Employers Beware: Terminating an Employee with COVID-19 May Violate Several Federal Statutes

Throughout the COVID-19 pandemic, the issue of whether an employer may lawfully terminate an employee who has contracted COVID-19 has continued to arise. Terminating an employee because they have contracted COVID-19 carries significant legal risk. Some employers might consider the decision to terminate an employee a safety measure meant to protect employees and customers from coming into contact with someone who has had the illness. But doing so may run afoul of several federal statutes, including the Families First Coronavirus Response Act (FFCRA), as well as the Family and Medical Leave Act (FMLA), and the Americans with Disabilities Act (ADA). More ›

U.S. Department of Labor Rings in the New Year with New Opinion Letters Regarding FMLA and the FLSA

The U.S. Department of Labor (DOL) issued three opinion letters on January 7, 2020—one addressing the Family Medical Leave Act (FMLA) and two on the Fair Labor Standards Act (FLSA). The FMLA letter clarifies whether a combined general health district must consider employees of the county located in said health district when determining FMLA eligibility. As for the FLSA letters, one explores how a nondiscretionary bonus factors into an employee's regular rate of pay, while the other looks at whether per-project payments satisfy the salary basis test for exemption. Below, we take a closer look at each of these letters. More ›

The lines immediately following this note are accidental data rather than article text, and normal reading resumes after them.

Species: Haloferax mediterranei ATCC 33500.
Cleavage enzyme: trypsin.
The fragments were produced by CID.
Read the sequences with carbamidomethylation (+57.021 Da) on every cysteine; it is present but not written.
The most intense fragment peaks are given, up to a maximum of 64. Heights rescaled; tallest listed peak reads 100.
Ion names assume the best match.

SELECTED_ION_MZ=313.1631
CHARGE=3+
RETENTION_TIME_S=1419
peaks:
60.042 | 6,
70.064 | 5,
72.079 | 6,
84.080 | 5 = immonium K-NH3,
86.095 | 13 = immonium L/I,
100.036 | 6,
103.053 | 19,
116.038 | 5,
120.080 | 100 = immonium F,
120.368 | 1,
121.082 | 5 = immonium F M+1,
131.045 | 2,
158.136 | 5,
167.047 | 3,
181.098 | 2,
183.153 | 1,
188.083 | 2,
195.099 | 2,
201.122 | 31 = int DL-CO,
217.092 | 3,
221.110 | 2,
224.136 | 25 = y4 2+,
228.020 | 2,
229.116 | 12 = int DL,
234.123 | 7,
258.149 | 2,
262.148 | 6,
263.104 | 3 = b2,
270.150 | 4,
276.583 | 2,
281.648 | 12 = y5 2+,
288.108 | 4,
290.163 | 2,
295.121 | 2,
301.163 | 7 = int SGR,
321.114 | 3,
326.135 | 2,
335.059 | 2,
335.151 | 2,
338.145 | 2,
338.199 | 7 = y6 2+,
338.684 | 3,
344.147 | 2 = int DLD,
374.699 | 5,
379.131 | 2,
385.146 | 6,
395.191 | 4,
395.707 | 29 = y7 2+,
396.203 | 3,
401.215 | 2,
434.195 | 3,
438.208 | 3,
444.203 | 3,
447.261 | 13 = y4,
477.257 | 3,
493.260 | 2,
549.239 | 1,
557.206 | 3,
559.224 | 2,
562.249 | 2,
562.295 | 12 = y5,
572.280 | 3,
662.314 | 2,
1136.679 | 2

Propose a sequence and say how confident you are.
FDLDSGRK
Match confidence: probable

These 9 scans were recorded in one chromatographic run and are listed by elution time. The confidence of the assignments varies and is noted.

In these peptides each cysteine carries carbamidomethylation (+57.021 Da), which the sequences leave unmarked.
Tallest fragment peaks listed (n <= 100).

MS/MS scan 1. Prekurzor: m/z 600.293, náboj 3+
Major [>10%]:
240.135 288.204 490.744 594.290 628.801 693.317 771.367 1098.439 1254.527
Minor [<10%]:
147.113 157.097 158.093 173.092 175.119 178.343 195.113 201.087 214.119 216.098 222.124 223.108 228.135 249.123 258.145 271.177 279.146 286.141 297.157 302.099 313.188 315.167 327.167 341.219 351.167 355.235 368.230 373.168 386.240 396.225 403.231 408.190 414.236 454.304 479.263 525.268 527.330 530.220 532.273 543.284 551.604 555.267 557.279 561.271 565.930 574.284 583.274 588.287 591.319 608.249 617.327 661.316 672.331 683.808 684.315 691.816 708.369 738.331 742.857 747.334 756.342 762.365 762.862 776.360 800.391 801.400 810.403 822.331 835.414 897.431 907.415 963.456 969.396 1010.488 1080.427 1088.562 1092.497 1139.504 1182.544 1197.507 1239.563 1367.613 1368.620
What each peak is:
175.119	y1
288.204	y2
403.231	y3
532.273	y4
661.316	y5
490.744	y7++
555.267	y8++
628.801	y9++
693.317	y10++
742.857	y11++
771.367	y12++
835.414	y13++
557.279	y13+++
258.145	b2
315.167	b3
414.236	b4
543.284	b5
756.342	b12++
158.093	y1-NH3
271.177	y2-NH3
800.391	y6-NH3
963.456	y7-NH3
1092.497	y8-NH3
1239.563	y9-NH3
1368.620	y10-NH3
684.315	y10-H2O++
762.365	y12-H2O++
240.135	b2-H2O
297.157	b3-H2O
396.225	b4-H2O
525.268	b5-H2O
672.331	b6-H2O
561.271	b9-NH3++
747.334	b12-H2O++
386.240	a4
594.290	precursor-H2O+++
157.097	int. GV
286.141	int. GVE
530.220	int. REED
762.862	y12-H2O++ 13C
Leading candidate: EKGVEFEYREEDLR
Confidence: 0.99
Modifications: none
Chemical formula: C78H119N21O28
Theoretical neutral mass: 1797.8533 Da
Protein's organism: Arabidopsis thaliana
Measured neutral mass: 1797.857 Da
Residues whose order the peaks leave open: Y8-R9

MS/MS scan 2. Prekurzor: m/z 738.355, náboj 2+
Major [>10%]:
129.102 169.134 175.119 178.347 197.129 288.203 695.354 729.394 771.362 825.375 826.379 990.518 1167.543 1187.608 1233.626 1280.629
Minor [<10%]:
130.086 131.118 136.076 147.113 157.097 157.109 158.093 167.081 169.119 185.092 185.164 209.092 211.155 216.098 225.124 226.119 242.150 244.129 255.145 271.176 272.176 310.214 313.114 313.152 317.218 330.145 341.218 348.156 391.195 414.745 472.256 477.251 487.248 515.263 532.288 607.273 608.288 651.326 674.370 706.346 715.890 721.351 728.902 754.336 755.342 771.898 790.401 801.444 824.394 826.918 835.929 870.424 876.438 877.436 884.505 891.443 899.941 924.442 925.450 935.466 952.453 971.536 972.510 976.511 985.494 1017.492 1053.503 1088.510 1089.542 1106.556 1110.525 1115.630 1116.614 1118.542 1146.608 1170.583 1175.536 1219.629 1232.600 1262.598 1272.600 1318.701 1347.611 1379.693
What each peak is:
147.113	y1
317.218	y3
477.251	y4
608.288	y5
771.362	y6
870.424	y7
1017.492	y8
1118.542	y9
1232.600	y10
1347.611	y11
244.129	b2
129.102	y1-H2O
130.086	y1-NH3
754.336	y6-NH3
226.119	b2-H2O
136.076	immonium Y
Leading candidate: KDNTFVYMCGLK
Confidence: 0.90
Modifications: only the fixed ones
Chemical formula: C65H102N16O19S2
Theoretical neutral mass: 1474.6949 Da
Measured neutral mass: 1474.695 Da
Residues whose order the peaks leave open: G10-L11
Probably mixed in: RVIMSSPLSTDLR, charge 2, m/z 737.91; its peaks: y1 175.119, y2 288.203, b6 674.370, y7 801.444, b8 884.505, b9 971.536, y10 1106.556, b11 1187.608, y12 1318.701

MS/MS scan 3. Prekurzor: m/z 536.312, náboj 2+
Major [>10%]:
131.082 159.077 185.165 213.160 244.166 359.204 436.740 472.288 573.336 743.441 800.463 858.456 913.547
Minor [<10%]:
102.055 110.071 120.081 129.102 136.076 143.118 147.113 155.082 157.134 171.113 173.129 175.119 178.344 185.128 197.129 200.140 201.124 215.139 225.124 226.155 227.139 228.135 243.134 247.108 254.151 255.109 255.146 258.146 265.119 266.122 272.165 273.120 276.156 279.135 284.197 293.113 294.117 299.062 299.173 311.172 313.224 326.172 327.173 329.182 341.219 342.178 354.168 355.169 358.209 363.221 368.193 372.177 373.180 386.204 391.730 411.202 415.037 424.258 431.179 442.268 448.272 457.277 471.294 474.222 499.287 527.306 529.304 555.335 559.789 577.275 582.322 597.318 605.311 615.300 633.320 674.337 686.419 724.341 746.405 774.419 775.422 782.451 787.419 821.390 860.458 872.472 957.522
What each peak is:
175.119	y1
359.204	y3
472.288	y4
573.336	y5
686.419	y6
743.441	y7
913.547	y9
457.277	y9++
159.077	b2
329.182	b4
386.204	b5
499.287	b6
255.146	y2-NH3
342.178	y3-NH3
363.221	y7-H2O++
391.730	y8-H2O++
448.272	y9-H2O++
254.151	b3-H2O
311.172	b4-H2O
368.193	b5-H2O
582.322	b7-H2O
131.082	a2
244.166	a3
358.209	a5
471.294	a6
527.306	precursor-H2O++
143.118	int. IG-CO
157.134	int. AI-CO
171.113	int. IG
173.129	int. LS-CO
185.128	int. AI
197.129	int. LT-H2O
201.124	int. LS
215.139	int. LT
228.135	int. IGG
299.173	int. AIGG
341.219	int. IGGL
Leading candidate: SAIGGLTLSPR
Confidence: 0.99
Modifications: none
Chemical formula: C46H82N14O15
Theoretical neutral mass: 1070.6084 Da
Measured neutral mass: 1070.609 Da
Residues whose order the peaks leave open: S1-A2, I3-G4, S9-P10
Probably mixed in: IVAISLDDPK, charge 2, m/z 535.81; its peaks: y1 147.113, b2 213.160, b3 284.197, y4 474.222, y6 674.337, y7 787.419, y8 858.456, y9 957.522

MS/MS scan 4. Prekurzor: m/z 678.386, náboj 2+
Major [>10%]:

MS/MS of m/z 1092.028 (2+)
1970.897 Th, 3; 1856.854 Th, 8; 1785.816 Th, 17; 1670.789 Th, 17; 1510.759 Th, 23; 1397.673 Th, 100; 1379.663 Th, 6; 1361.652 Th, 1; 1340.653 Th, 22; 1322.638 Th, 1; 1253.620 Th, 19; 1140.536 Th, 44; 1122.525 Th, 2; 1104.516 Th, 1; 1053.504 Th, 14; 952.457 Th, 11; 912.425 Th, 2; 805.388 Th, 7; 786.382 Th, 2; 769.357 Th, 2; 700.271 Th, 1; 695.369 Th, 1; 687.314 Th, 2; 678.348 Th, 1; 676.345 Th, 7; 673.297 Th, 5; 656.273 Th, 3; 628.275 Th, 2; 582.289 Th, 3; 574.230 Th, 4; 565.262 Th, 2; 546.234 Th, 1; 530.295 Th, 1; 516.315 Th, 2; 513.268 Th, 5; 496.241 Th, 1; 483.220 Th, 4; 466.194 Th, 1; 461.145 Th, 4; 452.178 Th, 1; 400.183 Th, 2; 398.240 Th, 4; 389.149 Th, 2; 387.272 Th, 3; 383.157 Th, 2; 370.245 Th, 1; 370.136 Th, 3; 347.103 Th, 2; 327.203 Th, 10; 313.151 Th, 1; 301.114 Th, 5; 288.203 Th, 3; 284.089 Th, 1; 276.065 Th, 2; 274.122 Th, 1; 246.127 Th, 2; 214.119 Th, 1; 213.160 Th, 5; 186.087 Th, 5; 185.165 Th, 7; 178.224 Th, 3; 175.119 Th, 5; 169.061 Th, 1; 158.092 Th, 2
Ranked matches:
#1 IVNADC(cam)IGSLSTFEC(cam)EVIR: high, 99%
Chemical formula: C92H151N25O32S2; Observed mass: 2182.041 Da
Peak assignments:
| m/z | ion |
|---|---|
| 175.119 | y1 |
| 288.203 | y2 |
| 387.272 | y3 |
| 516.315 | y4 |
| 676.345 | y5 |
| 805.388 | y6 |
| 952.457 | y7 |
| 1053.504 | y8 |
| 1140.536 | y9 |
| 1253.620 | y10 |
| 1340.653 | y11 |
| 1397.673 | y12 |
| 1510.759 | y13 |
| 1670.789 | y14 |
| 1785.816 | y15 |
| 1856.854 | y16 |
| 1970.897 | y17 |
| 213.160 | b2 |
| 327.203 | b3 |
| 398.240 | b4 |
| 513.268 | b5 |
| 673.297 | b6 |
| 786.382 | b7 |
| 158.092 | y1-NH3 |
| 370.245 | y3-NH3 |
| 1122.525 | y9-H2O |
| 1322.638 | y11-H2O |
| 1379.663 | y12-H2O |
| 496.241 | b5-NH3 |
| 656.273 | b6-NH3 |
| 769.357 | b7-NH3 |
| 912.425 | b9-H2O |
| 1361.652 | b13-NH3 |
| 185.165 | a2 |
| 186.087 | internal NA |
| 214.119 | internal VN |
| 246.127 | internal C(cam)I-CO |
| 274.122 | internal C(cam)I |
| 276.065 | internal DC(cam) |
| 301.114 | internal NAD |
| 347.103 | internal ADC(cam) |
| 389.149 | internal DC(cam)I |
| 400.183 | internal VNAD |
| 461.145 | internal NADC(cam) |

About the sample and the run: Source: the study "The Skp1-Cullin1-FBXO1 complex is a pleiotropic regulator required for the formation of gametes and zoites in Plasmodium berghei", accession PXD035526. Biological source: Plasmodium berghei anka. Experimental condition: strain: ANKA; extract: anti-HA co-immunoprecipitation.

Under Surveillance: Investigating Intermittent FMLA Abuse

Since being enacted in the early 1990s, the Family and Medical Leave Act (FMLA) has provided meaningful protections for employees dealing with their own serious health issues or those of immediate family members through continuous and intermittent leave options. Human resource professionals and employment lawyers alike recognize how valuable intermittent leave is for employees needing periodic care; however, they also recognize this form of leave also is abused. Employers need to be able to effectively investigate suspected benefit abuse and discourage the dishonest use of the FMLA. More ›